New Legislation not Many are Talking About


Sep 05, 2015 , ,

As most people, know lead paint was used in many homes that were built prior to 1978. Homes with this condition are abundant throughout the Chicagoland area, many of which are townhomes and condominiums. These homes are at the age or approaching the age where several different types of renovation projects are most likely necessary, such as replacing windows, doors, painted wood trim, etc. Due to new legislation, these types of projects are now going to require an added level of care and planning in order to be performed legally.

According to the new legislation, all renovation work that will disturb paint on a building built prior to 1978 will have to be performed by a firm that has been certified by the EPA. In addition, all employees of the renovation firm must either be certified renovators or have been trained by a certified renovator. These new requirements will become effective April 22, 2010. All work after this time will be required to comply with Lead Safe Work Practices. It should be noted that any work performed that does not comply with these new requirements can be penalized by a fine in excess of $30,000 per violation, per day.

In order to ensure that all projects performed after April 22, 2010, comply with the above requirements, it is recommended that the following simple steps be taken:

  1. Verify the age of your building. Any building built in 1978 or after does not need to comply with the above requirements.
  2. Prior to selecting an engineering firm to write project repair specifications, verify that they are familiar with the new EPA requirements.
  3. Prior to sending project specifications to contractors for bids, verify that they have been certified by the EPA to work on such projects.
  4. Verify with contractors that they employ a certified renovator and all employees that will be working on the project have been adequately trained by the certified renovator.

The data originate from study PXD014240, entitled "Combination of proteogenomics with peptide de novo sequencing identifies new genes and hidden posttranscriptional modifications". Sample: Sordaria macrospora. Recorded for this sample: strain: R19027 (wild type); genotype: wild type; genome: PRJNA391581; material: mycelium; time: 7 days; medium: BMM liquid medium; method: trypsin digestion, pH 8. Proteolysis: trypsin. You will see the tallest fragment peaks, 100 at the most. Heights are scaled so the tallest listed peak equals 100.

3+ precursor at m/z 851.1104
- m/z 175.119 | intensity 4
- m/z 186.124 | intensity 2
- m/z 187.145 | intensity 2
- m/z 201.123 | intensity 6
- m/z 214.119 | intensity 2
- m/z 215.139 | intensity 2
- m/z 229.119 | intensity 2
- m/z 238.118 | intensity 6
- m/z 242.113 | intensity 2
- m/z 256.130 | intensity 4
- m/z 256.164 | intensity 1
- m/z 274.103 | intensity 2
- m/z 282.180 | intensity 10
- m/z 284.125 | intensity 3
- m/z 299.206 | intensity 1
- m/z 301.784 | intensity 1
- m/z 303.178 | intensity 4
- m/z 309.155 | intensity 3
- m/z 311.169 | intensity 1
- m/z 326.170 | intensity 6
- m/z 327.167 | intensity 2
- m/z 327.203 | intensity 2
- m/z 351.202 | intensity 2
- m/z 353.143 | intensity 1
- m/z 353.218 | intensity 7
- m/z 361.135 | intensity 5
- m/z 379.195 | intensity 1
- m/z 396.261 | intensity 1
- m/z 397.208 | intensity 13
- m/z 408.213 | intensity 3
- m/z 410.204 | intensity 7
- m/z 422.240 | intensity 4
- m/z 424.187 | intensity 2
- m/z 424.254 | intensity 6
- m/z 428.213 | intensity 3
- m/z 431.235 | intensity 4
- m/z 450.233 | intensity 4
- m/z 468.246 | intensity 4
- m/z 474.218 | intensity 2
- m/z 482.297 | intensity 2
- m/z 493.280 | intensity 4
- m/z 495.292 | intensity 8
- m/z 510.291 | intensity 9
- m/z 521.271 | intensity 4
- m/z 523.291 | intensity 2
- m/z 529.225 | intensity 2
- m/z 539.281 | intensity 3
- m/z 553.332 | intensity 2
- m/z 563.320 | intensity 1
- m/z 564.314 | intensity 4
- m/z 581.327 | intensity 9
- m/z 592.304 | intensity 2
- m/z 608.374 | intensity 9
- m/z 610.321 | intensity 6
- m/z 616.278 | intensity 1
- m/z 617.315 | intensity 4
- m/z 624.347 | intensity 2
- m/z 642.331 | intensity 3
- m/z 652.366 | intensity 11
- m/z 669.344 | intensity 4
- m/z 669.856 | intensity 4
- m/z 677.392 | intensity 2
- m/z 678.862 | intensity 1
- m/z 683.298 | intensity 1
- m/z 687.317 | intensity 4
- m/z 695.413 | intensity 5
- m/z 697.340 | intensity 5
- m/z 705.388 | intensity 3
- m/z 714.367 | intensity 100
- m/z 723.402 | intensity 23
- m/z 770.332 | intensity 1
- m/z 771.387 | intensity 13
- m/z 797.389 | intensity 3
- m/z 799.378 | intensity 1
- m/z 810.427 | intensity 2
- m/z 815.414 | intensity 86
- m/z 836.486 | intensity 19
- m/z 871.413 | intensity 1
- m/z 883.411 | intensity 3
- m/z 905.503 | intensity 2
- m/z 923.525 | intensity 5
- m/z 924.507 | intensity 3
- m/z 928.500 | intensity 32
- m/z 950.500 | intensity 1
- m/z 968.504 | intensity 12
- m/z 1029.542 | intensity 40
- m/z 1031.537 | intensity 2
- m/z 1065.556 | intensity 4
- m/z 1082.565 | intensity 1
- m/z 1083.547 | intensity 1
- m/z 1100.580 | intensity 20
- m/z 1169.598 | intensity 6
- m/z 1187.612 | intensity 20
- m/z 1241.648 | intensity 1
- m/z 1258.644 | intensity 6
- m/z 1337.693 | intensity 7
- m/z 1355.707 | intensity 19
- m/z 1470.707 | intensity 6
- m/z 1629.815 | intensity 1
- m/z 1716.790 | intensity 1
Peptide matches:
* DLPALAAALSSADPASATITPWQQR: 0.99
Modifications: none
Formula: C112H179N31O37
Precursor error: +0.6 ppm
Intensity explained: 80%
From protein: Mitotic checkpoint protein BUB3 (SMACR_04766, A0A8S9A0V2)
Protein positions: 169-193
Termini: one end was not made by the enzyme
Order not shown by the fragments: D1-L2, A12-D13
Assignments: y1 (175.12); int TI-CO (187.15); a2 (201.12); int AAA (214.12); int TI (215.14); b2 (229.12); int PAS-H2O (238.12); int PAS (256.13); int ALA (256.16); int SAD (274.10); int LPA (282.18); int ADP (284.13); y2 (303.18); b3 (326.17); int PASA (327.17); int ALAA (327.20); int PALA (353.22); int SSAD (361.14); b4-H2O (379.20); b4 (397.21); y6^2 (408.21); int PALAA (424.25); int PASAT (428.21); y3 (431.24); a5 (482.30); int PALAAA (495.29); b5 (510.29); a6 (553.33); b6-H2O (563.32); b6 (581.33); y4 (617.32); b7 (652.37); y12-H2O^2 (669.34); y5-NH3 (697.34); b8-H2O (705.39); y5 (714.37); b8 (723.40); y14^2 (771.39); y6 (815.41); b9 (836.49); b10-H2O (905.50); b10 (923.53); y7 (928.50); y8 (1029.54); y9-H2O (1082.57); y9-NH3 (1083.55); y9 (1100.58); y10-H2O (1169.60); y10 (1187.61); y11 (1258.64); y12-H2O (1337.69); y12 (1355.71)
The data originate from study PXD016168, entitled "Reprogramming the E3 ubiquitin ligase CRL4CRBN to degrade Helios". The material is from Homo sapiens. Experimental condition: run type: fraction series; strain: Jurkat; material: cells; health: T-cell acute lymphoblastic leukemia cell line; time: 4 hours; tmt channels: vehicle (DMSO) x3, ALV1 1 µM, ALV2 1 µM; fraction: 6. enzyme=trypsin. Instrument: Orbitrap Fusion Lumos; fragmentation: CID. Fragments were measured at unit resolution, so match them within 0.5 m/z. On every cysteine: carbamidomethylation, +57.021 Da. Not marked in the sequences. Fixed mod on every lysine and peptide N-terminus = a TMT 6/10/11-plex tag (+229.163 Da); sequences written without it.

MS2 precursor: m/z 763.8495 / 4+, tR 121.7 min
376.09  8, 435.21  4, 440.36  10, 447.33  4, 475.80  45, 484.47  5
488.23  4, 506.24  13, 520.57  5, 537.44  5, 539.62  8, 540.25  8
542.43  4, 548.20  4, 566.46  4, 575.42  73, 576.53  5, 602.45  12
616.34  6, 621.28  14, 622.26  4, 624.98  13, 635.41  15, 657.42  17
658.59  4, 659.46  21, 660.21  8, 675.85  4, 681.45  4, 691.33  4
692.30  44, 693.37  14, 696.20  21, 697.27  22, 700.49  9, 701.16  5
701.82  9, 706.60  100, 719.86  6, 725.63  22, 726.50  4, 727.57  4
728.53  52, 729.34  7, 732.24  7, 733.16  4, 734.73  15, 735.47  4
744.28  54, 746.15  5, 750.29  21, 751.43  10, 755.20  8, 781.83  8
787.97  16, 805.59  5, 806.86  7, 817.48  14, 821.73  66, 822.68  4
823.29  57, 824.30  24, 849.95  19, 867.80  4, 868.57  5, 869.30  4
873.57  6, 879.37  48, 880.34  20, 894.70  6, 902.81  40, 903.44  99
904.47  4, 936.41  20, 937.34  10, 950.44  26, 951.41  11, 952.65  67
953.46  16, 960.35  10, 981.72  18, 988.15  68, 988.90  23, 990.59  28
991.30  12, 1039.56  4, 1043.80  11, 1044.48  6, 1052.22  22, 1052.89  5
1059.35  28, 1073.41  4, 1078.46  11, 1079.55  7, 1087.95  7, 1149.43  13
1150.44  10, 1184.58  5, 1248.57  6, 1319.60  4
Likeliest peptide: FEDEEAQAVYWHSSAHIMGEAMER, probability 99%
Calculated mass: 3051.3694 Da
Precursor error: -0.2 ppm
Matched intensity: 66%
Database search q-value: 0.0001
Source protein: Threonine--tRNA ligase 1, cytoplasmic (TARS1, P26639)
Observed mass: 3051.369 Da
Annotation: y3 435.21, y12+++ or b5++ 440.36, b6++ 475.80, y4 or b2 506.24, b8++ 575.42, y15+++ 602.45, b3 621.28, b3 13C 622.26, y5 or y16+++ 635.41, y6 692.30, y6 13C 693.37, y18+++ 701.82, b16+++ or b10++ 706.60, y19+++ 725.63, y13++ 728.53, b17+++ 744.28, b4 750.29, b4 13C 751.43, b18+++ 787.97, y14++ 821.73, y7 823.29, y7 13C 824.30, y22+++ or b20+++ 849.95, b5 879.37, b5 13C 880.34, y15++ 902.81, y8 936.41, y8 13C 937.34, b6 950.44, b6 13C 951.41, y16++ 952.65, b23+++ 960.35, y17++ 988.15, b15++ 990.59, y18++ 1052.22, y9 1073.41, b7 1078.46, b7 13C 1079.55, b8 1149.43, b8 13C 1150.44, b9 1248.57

In special cases, the above requirements do not apply. In order to be exempt from the above requirements, the following requirements must be met:

  1. No children under age 6 reside in the building.
  2. No pregnant women reside in the building.
  3. The building is not a child-occupied facility.
  4. The renovation does not disrupt more than 6 square feet of paint per room on the inside or more than 20 square feet of paint on the exterior.
  5. The renovation firm must obtain a signed statement from the building owner(s) stating that the renovation firm is not required to follow the Lead Safe Work Practices.

In planning for larger renovation projects in buildings built prior to 1978, building owners can expect an increase in project cost due to the above requirements. It is hard to say how much of a cost increase can be expected at this time; however, for planning purposes we would recommend expecting a cost increase between 5% – 15% depending on the project. Building owners can also expect the project to take a longer time to complete. Renovators are now required to post signs throughout the building, tarp off the work area to contain dust, and perform extensive cleaning at the completion of the project.

Since few people have been informed of these new requirements, it is imperative that contractors be pre- screened in order to prevent long project delays while waiting for chosen contractors to become certified. If you as a building owner/property manager/unit owner are looking to begin a renovation in an older building, it is important to have all the facts before you sign with a contractor so that you, the building, and contractor are protected.

More information can be found at http://www.epa.gov/lead/pubs/renovation.htm.

Click on the link below to download the publication.

New Legislation Not Many Are Talking About

The Author | jjackson

View More Post from The Author

Leave a Reply

Your email address will not be published. Required fields are marked *